In 2008, 16 percent of students in the UC system said they chose their major because it was easy.
Twenty-two percent were swayed by parental desire, while close to 50 percent were tempted by the pay and prestige associated with the future profession. Ninety-six percent were interested in the major subject area.
This data was among the results acquired by the University of California Undergraduate Experience Survey (UCUES) in 2008. Students received this year’s survey in their inbox last month, along with an e-mail from Chancellor Linda Katehi.
“As Chancellor, I am concerned that all undergraduates at UC Davis have an opportunity for the best educational experience possible,” the email read. “The UCUES is [students’] opportunity to provide the campus with critical information about [their] undergraduate experience.”
The biannual survey, conducted by UC faculty and research professionals, helps researchers discover everything from UC academic atmospheres to student behaviors and attitudes, such as study habits and goals. The UCUES amended its survey this year to include demographic information. Researchers hope the new information will reveal how the economy has affected student lives and retention rates.
When conducted in spring 2008, the UCUES was administered electronically to all 162,259 undergraduates across the nine general UC campuses. Of those undergraduates who received the survey, 31.4 percent campus responded, said Sabrina Sencil, the student affairs research analyst and UC Davis UCUES coordinator in an e-mail interview.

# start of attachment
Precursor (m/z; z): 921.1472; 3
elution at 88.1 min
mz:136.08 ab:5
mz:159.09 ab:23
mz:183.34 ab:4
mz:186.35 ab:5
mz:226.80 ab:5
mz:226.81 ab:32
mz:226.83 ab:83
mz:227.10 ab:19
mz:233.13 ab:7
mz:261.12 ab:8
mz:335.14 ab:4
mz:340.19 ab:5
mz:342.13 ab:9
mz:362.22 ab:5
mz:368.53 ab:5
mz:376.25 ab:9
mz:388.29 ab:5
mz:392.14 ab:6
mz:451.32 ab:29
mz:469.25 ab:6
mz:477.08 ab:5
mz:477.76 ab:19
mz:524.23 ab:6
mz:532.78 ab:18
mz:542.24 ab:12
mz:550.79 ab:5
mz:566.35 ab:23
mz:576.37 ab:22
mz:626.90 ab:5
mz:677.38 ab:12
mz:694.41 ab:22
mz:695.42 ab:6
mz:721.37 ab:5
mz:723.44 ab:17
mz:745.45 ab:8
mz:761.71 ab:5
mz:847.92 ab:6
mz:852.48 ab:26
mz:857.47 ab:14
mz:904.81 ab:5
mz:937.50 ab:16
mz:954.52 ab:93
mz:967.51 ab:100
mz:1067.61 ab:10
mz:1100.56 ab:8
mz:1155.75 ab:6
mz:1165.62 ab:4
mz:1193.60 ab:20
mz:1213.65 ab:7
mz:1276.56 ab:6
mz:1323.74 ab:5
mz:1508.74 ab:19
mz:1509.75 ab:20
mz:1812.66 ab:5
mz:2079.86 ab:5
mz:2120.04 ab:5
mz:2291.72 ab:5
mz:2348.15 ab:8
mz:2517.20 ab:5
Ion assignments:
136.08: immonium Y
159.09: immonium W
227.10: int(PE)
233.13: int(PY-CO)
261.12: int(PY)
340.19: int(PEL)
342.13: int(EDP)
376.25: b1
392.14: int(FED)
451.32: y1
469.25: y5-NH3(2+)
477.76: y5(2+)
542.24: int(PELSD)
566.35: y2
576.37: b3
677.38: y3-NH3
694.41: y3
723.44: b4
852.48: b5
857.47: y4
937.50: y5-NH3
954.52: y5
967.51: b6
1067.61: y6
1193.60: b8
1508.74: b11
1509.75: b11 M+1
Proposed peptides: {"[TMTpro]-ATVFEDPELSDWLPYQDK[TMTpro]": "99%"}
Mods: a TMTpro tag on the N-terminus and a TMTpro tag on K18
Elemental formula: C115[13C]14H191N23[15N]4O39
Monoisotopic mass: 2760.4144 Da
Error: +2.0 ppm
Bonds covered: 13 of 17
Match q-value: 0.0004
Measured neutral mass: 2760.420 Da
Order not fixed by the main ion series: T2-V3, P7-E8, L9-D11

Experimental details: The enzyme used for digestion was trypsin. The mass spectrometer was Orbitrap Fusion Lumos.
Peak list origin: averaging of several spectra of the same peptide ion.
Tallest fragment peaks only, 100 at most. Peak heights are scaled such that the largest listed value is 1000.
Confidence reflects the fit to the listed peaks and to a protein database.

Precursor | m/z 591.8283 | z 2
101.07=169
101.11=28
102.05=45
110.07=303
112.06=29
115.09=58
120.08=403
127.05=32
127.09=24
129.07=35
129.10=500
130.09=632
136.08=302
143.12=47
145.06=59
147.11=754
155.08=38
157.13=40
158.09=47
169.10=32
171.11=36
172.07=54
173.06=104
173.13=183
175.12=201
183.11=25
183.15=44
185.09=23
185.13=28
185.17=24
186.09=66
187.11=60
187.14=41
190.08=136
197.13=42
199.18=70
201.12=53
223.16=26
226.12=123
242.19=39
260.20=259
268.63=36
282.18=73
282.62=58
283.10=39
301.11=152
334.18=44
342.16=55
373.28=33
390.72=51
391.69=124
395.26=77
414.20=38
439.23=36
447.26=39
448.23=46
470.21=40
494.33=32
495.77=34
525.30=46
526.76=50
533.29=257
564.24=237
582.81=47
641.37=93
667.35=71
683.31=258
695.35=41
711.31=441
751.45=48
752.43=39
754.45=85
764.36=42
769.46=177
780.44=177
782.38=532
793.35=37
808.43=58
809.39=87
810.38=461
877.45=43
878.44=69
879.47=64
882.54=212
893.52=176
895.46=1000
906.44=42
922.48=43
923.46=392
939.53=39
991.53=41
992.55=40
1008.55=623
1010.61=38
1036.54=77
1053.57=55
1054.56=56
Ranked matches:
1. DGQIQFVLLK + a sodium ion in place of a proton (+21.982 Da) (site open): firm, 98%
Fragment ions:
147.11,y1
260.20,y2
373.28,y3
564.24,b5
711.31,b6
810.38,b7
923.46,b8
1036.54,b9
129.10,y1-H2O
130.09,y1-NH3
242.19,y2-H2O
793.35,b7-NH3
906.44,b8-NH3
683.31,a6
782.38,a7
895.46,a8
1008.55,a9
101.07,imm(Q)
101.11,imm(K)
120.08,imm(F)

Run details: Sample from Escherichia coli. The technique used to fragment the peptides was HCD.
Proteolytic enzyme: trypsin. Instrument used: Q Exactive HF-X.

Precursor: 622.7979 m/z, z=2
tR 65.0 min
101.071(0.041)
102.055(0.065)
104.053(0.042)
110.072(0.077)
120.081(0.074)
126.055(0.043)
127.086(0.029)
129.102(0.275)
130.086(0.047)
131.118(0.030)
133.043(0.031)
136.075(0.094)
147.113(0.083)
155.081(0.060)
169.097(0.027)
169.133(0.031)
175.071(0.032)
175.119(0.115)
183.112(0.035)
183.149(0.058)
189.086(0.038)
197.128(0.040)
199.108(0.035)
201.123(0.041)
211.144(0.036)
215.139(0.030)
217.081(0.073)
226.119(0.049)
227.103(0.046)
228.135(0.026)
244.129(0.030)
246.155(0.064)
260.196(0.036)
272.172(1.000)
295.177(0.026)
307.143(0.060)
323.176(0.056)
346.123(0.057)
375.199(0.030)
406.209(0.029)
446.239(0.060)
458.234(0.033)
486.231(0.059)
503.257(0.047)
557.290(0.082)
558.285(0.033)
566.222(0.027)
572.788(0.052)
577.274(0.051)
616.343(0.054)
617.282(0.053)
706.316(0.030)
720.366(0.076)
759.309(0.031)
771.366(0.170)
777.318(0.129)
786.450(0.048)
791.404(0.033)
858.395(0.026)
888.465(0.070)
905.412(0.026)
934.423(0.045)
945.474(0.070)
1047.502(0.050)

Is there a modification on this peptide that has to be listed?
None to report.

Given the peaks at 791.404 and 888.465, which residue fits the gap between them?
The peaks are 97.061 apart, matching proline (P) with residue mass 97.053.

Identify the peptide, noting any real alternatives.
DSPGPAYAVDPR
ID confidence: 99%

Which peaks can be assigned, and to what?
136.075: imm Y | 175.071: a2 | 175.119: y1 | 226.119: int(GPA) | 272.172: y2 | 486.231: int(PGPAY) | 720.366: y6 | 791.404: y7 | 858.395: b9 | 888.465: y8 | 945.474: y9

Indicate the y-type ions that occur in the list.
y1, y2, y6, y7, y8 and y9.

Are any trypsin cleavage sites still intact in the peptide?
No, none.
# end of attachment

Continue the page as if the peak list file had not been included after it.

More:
In an attempt to recruit more students to take the survey this year, the UCUES is being administered earlier in the quarter. Upon participating in the survey, students also become eligible to win prizes. The sooner the student participates, the better, because drawings are made after each survey announcement e-mail. Among the larger prizes is a $500 gift card for Amazon and a Kaplan preparatory test of the individual’s choice.
The response rate seven days after the first email alert was 22 percent.
Various academic programs use the data to review the education they provide. The data will be sent to units such as the Office of the Vice Chancellor, Campus Community Relations, the Academic Senate Committee and student support services like the Women’s Resource and Research Center. With regard to mental health, some information is sent to Counseling and Psychological Services.
“The research ultimately benefits the students,” Sencil said. “All of these [units] are interested in the wellness and success of UC Davis’ students.”
This survey also aids in the decision-making process on student services as well as long-term planning for the UC system.
The information gathered from UCUES may prove especially useful as the UC system adjusts to the waves of budget cuts. A recent New York Times article highlighted research conducted by the Public Policy Institute of California, which claims that in 2025, California will have a million fewer graduates than the economy will require.
The report calls for a 1.6 billion dollar expansion annually in order to meet the future needs of the state, as well as larger incoming classes.
“The UC system should welcome the top 15 percent of the state’s high school graduates … Currently, the top 12.5 percent of high school graduates are eligible for a UC,” the article states.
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